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Mere words, taken out of their customary context, become shorthand for social anxieties. Consider the legacy of “nuclear magnetic resonance.” As long as researchers applied the technique to a lowly clam, as in the earliest experiments, no one had a problem with what is, after all, a perfectly descriptive technical phrase. Start sending humans into machines for diagnosis, however, and suddenly “nuclear magnetic resonance” starts to sound like the kind of medicine they practice at the Three Mile Island HMO. Hence,”magnetic resonance imaging.”

In this age of linguistic deflation, where innocent bombing victims become “collateral damage” and sex is not legally “sex,” perhaps the most underappreciated sector of the economy is the booming business devoted to the manufacture of catchy metaphors and euphemisms. Biotech and its discontents have battled for decades over clones and “suicide” genes and, more recently, “Frankenfood.”

There are two ways to look at these debates. One is that the uproar over cloned Japanese beef is merely the latest in a long line of examples
in which the human frailty in risk assessment is richly and abundantly on display. Of all the possibilities to fear when buying a piece of meat-contamination with a toxic strain of E. coli, dietary cholesterol, hormone residues, even the car ride home from the store-the fact that the beef was “cloned” seems trivial in comparison.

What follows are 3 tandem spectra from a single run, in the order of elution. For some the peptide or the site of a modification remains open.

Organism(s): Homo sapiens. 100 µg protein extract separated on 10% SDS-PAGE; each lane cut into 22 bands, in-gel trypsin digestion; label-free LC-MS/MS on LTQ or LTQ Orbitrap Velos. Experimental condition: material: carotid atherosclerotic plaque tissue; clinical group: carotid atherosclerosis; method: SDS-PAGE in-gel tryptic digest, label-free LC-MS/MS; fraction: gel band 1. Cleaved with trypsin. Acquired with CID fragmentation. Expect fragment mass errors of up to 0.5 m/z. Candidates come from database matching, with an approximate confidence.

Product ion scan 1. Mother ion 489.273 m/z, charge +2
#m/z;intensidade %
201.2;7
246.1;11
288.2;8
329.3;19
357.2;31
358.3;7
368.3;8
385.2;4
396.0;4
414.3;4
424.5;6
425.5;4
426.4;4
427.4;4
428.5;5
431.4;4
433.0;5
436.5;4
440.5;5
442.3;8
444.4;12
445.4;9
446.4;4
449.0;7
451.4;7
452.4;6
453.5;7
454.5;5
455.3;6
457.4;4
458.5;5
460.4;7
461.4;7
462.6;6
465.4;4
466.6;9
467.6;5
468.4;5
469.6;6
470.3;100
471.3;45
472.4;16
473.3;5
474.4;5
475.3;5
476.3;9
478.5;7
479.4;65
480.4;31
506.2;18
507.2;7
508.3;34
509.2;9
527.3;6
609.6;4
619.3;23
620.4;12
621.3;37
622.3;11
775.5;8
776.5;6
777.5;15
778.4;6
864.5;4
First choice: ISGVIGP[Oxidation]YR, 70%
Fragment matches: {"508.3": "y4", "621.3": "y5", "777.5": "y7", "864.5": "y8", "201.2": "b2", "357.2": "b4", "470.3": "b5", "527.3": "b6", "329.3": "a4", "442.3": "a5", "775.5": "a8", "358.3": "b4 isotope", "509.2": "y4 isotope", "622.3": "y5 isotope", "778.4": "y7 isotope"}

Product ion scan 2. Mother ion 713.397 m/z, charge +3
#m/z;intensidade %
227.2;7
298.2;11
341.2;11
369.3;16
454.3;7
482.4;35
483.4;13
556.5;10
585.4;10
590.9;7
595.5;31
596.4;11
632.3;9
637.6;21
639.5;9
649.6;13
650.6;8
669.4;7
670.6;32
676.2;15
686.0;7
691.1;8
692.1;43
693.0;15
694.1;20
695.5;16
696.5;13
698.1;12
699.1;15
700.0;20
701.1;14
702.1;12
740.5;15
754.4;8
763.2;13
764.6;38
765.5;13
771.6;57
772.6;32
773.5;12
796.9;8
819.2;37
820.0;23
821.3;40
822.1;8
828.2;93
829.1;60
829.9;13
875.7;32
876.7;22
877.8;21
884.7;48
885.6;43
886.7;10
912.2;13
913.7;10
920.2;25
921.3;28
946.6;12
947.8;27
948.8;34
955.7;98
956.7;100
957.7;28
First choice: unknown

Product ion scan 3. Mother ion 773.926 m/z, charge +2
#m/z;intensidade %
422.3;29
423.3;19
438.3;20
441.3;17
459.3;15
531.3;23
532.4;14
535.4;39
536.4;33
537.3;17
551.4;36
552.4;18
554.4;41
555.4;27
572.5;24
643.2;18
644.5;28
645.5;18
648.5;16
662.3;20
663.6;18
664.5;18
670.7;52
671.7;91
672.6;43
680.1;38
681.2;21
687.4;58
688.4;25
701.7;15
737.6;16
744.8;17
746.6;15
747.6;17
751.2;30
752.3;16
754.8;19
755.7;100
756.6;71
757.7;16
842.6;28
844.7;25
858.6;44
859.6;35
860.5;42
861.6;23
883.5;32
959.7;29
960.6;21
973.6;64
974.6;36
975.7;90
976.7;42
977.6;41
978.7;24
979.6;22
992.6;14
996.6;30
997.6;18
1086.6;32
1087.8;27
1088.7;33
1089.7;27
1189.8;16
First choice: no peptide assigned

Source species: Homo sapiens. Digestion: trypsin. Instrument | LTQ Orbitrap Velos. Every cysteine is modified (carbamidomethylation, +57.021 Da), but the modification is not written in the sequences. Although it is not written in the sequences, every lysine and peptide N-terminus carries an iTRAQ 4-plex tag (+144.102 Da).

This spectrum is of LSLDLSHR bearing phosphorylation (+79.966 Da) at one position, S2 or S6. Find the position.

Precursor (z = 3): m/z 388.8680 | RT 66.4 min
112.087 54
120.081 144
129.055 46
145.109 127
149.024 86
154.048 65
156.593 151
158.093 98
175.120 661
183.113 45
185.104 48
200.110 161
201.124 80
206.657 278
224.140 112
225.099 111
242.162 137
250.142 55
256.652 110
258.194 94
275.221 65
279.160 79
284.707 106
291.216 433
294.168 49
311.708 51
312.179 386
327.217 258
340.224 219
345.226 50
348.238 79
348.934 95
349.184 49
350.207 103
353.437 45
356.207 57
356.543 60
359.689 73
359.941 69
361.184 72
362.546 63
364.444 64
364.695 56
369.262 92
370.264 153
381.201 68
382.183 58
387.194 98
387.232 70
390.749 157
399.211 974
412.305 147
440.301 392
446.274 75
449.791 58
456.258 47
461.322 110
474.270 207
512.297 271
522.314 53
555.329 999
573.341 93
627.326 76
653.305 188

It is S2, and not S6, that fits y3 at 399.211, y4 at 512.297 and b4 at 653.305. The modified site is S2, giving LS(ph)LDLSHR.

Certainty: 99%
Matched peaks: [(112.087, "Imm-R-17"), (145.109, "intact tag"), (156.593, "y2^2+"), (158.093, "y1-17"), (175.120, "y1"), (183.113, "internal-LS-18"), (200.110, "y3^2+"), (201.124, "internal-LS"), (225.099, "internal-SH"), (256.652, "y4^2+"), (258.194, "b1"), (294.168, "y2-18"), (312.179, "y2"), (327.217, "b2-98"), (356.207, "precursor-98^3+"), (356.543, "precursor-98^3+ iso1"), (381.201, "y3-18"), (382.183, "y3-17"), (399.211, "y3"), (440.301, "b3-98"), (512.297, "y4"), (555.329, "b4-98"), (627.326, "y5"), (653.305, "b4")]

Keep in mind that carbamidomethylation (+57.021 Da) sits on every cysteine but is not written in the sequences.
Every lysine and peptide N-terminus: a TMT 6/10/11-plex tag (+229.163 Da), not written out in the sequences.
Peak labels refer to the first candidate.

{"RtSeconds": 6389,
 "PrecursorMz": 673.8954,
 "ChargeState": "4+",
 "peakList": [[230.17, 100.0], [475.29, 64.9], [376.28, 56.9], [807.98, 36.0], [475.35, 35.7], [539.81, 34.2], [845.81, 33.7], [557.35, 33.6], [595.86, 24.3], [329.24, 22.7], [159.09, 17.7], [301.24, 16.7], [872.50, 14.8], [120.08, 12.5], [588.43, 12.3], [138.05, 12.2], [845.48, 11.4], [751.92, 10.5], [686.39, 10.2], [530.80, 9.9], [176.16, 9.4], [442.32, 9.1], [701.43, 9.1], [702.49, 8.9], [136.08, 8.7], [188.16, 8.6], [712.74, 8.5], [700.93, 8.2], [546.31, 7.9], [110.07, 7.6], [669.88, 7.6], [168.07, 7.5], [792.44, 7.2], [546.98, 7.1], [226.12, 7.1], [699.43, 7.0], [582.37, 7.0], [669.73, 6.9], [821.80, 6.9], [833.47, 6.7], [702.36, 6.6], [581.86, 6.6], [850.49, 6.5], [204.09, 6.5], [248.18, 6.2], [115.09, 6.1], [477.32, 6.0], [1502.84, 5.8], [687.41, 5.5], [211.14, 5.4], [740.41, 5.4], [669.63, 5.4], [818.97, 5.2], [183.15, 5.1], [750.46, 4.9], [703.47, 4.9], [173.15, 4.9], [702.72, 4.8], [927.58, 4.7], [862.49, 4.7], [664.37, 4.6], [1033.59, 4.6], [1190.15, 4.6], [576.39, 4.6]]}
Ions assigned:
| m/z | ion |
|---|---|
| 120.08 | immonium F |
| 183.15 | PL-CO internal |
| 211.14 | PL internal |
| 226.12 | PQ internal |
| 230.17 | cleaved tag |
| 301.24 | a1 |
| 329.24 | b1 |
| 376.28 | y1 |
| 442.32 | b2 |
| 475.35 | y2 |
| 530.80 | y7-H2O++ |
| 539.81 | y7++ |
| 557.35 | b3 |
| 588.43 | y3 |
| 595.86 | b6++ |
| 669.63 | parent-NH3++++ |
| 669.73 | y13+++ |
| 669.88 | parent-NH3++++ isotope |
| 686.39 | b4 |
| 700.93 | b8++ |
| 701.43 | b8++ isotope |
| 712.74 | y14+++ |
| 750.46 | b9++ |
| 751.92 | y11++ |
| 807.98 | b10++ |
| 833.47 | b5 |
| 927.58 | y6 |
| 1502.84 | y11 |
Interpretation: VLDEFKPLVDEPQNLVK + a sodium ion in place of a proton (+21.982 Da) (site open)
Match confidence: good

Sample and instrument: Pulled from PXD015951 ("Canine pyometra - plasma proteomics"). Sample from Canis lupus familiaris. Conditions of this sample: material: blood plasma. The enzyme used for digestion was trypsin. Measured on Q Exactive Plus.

But there is another, less dismissive way to view the Japanese controversy. It may well be that the vague but widespread public unease about the genetic future of our food supply (see “Biotech Goes Wild”) gathers itself around a suggestive word or phrase. The specific fear of “cloned” beef may be silly, but the general discomfort level about bioengineered food is legitimate and, I suspect, not transient.Whether the phrase appears on a textbook or a food label, “genetically engineered” continues to have a sinister connotation, which is why agribusiness has worked so mightily to keep those words off packaging.

Most scientists consider Alfred Vellucci’s objections to cloning unscientific and misinformed. But another Cambridge city official, David Clem, put his finger on a problem that will never go away when societies grapple with new technologies. “I tried to understand the science, but I decided I couldn’t make a legitimate assessment of the risk,” said the former city councilman. “When I realized I couldn’t decide…on scientific grounds, I shifted to the political.”And in politics, the definition of every word is up for grabs.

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